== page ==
GitLab has been remote since its early days, and is now one of the biggest remote employers of all time. The company tripled in size during 2019 and currently employs 1,300 people across 67 countries and regions, with thousands more contributing to their open source project. According to CEO Sid Sibrandij, one of the key benefits of remote working is the ability to hire great people wherever they may be, without the risks or expense of owning an office.
But perks like that don't come for free — they're outputs of a system that's been carefully designed from the start.
Clearbit CEO Alex MacCaw and coach Matt Mochary sat down with Sid and GitLab's Head of Remote, Darren Murph, to chat about their best practices for building a remote-first company. "One of the effects of [COVID] is that it's accelerated the global embrace of remote by at least ten years," Darren says. "It's time to start having more serious conversations about the best way to do things right."
GitLab believes every CEO should pay attention to three items in particular: creating social bonds through informal communication, rethinking process documentation, and staying very wary of the idea to go hybrid-remote when offices open back up.
In a physical office, people form bonds naturally, and companies even hire facility managers to create inviting spaces for casual run-ins. In a remote environment, however, physical proximity isn't an option, so social bonding needs constant nurturing. "You'll likely need to be a bit parental about it," Sid says.
With this in mind, GitLab organizes a diverse set of events and opportunities for connection, including:
- A week-long companywide offsite
- Visiting grants: a $150 stipend to cover travel costs for employees to visit one another
- An AirBnB in the Netherlands as a free-of-charge gathering space for teams
- Talent shows
- Short "take a break" calls with five non-work discussion topics
- Monthly retrospectives where the engineering team inspects and adapts their methods after completing an increment of work
Intentional social events, such as pizza parties or weekly hangouts, draw a line between work and play. "The social chatter can take any direction," Sid notes, "as long as you don't talk about the sprint in progress."
Social interactions are also baked into onboarding — GitLab arranges ten mandatory "coffee chats" for new employees that pair them up with a random colleague. Pairs are cross-functional, not within teams, to help prevent workplace silos. Socials, though optional, are regularly scheduled and boast high attendance rates.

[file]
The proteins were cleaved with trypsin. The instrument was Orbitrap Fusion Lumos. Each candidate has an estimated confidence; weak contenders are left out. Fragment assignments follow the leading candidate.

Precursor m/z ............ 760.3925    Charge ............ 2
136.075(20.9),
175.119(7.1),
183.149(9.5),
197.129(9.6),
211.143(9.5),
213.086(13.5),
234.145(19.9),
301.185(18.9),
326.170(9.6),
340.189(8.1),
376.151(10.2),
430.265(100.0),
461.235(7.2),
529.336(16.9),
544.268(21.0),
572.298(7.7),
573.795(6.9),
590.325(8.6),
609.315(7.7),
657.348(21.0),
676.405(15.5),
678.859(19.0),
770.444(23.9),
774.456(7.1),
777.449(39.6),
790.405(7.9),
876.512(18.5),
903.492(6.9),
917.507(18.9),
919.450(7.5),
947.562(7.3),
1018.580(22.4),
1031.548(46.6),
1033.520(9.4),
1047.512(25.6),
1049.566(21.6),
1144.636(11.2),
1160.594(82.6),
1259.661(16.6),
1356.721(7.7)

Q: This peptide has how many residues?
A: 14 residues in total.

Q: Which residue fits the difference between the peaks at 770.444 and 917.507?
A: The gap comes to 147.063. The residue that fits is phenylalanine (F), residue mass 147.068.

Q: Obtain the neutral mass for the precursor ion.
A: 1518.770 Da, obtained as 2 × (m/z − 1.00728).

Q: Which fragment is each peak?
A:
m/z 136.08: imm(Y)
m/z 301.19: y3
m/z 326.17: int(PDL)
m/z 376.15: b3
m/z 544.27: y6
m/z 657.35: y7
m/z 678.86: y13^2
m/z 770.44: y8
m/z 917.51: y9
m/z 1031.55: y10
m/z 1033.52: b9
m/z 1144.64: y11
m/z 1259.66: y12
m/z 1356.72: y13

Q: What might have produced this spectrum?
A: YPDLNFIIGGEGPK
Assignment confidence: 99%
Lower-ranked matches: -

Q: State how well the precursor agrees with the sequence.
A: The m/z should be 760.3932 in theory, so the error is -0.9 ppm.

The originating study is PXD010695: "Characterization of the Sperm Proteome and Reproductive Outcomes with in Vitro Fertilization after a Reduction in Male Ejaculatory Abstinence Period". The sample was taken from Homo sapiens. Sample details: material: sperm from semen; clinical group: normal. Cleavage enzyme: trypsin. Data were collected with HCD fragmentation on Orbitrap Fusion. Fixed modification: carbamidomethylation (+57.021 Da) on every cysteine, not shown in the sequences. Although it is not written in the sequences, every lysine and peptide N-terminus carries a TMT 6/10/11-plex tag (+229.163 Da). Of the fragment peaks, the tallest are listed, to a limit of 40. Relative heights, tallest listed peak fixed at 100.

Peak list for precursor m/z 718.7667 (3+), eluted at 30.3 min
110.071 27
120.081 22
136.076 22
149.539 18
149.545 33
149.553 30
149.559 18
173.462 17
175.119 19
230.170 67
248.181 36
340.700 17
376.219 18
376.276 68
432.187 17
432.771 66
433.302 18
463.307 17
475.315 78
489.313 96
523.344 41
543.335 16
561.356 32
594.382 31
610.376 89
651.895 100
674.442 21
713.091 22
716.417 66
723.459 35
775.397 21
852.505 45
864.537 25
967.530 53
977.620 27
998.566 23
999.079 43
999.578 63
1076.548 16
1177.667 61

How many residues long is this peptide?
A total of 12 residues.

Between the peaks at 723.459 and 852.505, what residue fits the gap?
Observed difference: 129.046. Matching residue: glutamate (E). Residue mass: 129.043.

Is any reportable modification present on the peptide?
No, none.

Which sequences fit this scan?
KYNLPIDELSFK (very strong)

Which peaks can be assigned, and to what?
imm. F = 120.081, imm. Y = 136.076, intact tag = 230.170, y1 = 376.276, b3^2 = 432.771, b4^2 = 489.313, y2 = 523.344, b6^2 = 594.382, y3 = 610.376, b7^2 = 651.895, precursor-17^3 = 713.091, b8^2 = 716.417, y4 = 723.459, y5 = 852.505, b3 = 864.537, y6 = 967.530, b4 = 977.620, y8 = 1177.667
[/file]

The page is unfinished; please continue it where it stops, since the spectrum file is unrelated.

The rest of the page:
Children of GitLab employees can also bond through "Juice Box Chats" on the Slack parenting channel, a digital space for parents working from home with kids. Juice Box Chats are for the whole family, and as Darren puts it, "You have kids that are in isolation but they're actually getting cultural exploration across six continents, which they probably couldn't even get if they were in school."
Being fully remote, with no office lease to answer to, frees up resources that GitLab can redirect to developing rich, intentional, informal communication channels that bring employees closer.
For more tips on how to formalize informal communication, check out GitLab's list of 15 suggestions.
You're in trouble at GitLab if you refer to the company's 5,000-page handbook as "documentation." "It's not documentation," Sid says. "It's what we do."
GitLab works from a "handbook-first" perspective, so before any new process or project is implemented on any team, it's detailed in the handbook.
By contrast, many other companies craft proposals that are — maybe — later documented officially, almost as an afterthought … if thought of at all. "At every single company I've known outside of GitLab," Sid says, "the handbook is out of date and no one looks there."